For the sport and recreation sector: Inclusive Sport SA met with key state sport administrators about inclusion of people with disability in club sport. They found opportunities to share knowledge, provide training to the sector, and bring together the many great resources already available to improve inclusion in sport.

They are building an online hub where major sporting bodies, community clubs, service providers, prospective participants and their families can connect with each other, and share supports, events, competitions and strategies that work.

Inclusive employment

SACID used its ILC grant to establish SA Inclusion Point, an information service. SA Inclusion Point employs people with intellectual disability as inclusion workers to

  • Speak with groups about how to include people with disability
  • Help make easy read information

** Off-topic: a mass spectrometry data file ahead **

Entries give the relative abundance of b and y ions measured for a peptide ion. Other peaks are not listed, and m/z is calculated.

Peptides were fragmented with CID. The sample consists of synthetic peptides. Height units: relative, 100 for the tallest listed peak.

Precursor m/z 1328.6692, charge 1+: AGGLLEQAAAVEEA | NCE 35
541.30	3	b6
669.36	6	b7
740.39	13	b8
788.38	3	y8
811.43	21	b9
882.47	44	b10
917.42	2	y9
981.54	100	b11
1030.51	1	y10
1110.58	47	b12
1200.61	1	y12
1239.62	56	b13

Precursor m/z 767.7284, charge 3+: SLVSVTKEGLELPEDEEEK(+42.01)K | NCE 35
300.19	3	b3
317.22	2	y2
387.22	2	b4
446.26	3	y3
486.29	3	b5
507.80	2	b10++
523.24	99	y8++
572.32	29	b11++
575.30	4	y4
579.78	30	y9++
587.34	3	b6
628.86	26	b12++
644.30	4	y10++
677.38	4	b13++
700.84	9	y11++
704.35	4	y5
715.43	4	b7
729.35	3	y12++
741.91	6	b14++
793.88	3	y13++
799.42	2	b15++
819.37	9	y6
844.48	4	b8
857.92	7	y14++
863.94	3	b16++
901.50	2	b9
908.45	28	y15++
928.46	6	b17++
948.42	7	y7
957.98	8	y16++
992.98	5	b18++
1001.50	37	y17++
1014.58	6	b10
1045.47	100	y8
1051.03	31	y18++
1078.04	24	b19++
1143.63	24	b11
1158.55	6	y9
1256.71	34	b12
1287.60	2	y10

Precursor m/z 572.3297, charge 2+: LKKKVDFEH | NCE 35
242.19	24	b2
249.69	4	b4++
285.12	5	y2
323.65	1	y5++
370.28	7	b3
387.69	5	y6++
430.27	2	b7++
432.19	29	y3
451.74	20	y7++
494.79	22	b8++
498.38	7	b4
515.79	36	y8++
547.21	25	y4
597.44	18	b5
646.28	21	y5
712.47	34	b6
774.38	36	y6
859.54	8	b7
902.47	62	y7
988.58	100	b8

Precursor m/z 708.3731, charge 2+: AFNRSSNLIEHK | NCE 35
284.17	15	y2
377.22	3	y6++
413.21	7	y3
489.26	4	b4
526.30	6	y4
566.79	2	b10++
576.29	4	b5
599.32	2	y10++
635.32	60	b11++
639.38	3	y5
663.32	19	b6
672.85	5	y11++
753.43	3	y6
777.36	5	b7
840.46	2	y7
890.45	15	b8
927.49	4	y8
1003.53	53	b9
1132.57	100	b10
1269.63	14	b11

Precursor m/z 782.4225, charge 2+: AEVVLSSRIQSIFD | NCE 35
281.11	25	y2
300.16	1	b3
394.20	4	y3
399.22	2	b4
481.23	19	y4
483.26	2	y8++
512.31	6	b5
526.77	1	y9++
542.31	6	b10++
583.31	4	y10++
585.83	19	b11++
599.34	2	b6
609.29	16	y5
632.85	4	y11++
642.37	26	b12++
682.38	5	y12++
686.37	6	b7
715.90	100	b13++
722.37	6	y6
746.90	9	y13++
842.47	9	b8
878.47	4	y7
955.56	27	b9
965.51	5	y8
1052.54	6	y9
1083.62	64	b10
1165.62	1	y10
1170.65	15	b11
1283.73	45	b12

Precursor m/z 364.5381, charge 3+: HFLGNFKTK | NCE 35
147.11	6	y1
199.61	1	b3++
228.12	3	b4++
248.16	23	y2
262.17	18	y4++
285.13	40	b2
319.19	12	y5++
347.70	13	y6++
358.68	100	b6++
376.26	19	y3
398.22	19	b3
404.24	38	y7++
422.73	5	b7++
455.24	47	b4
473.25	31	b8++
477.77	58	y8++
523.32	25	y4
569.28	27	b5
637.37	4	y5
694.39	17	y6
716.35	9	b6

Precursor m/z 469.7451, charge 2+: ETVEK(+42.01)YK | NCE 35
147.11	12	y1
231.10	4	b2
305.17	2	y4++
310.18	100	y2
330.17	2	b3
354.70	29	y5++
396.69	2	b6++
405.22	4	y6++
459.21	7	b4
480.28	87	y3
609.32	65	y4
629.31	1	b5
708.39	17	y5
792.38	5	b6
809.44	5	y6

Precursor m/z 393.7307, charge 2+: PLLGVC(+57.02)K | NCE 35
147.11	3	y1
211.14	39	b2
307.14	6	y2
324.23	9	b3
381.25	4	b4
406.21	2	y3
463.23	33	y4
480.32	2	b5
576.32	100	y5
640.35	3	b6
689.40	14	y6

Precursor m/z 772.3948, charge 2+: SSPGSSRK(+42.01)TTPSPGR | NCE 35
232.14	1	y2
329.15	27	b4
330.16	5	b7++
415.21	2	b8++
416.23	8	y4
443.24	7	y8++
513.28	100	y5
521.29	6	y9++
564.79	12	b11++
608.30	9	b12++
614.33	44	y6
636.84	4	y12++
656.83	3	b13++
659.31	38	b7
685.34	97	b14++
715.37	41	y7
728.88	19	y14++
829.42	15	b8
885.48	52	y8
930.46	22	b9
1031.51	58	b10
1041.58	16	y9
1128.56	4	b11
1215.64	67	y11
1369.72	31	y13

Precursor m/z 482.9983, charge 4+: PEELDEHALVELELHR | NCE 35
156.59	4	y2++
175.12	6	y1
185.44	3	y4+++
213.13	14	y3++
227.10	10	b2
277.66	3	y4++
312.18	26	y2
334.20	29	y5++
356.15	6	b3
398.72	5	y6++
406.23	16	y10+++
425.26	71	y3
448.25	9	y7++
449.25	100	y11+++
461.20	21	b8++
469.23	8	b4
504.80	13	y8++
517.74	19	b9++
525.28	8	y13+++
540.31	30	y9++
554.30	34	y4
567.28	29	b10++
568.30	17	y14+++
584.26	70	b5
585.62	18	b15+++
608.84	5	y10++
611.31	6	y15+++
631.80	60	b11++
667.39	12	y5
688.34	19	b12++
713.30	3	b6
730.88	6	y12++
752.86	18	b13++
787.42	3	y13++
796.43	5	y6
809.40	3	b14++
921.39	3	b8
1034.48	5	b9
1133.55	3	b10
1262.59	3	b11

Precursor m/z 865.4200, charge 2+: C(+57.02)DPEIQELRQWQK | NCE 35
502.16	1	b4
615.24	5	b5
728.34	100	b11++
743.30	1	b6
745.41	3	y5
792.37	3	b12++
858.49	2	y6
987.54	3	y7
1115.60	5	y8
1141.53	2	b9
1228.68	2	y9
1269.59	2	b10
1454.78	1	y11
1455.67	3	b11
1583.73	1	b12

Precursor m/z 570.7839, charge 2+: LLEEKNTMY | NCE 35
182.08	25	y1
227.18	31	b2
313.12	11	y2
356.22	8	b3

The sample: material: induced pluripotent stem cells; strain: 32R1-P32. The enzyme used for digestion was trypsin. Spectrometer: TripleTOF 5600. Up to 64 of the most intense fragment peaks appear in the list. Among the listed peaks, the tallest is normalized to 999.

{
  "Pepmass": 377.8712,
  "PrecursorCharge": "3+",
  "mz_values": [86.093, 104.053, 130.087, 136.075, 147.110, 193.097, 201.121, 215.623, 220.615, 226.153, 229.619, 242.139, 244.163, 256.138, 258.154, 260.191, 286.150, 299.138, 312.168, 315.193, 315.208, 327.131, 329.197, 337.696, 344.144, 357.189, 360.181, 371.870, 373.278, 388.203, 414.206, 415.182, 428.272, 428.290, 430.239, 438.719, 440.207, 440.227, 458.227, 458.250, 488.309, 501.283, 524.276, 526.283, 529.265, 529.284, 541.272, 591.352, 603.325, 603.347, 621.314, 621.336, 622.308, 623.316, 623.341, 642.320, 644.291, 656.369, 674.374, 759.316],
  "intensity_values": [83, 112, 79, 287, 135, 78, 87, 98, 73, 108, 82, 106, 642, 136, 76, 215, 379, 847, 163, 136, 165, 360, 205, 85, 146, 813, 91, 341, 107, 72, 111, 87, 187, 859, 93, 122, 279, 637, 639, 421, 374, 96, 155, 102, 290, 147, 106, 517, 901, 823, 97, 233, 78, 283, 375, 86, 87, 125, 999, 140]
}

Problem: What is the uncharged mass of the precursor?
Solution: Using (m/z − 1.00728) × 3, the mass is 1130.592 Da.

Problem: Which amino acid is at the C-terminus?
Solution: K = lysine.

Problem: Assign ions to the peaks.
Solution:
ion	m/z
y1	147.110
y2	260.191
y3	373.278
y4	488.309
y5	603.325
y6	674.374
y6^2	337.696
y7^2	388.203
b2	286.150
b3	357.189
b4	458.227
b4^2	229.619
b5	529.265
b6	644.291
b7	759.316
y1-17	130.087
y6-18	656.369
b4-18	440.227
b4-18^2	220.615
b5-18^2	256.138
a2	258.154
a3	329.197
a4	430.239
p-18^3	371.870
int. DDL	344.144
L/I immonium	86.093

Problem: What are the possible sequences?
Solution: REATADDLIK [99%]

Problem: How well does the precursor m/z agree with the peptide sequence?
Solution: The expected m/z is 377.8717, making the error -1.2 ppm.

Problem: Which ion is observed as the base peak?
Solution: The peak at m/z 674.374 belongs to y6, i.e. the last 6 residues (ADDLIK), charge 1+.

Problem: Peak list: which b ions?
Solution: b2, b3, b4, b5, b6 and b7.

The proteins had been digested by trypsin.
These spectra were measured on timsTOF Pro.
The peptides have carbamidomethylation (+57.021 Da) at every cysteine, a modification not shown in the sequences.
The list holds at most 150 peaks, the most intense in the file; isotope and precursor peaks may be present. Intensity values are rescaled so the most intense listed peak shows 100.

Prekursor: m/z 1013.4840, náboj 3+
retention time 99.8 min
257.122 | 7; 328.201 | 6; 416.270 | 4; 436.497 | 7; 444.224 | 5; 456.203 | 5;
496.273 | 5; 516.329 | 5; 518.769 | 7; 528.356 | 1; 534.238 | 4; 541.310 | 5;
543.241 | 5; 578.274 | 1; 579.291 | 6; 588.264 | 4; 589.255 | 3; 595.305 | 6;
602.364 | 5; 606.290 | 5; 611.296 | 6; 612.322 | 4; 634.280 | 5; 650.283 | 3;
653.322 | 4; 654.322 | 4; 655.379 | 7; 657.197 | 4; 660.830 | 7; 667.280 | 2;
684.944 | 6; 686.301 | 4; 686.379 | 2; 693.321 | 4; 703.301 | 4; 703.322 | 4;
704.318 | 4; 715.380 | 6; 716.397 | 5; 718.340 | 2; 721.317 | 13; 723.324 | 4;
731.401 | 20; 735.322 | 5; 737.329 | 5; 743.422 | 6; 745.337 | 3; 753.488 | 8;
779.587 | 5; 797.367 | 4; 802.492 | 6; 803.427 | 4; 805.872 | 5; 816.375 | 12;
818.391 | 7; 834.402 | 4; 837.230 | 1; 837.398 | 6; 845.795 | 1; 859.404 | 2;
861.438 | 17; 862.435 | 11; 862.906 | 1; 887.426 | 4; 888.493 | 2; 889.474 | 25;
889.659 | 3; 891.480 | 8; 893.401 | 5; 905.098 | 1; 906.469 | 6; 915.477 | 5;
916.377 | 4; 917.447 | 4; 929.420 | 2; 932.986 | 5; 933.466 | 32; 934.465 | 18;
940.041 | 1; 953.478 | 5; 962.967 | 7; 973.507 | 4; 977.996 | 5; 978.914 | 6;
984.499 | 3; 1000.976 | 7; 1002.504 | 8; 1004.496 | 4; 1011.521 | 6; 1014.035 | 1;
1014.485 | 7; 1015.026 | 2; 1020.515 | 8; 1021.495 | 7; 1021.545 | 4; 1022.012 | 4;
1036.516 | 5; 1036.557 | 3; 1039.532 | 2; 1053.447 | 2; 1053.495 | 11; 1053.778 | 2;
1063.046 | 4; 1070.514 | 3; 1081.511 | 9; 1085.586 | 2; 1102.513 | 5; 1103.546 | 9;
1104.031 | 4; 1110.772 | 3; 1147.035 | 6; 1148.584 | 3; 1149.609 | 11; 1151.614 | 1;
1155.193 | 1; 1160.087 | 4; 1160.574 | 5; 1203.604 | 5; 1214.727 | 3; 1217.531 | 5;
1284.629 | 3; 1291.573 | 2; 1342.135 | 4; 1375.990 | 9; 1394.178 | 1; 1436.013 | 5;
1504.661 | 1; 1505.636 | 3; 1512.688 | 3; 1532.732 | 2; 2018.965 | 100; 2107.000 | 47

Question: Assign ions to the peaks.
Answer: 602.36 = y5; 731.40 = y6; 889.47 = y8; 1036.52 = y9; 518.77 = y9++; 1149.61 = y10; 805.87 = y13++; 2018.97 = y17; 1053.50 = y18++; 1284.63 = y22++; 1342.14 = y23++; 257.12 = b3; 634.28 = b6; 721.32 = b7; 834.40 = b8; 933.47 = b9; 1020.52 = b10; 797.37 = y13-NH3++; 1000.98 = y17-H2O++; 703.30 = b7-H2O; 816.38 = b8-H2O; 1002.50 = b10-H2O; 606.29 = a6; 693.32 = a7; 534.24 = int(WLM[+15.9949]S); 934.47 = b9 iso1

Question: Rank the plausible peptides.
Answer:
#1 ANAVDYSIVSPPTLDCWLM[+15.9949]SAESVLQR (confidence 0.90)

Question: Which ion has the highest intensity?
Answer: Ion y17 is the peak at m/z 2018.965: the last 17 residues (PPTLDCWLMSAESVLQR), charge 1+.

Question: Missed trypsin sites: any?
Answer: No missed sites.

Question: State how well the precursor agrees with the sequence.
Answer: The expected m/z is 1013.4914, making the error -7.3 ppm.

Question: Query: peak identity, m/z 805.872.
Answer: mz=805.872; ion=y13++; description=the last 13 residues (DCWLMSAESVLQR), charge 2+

• Set up groups for people with intellectual disability so they can have their voice heard
  • Help at workshops and events

Making this inclusion meaningful included ensuring recruitment and employment processes are accessible to people with disability, such as presenting position descriptions in an easy-read format; and paying award rates for the work. The inclusion workers have developed workshops focussed on skills development and the right to safety (which was their own suggestion).  SACID have also received an additional ILC grant that will see people with intellectual disability have a greater voice within the organisation and wider community through the establishment of a reference group that will advise the Board, and peer action groups focused on creating more inclusive communities.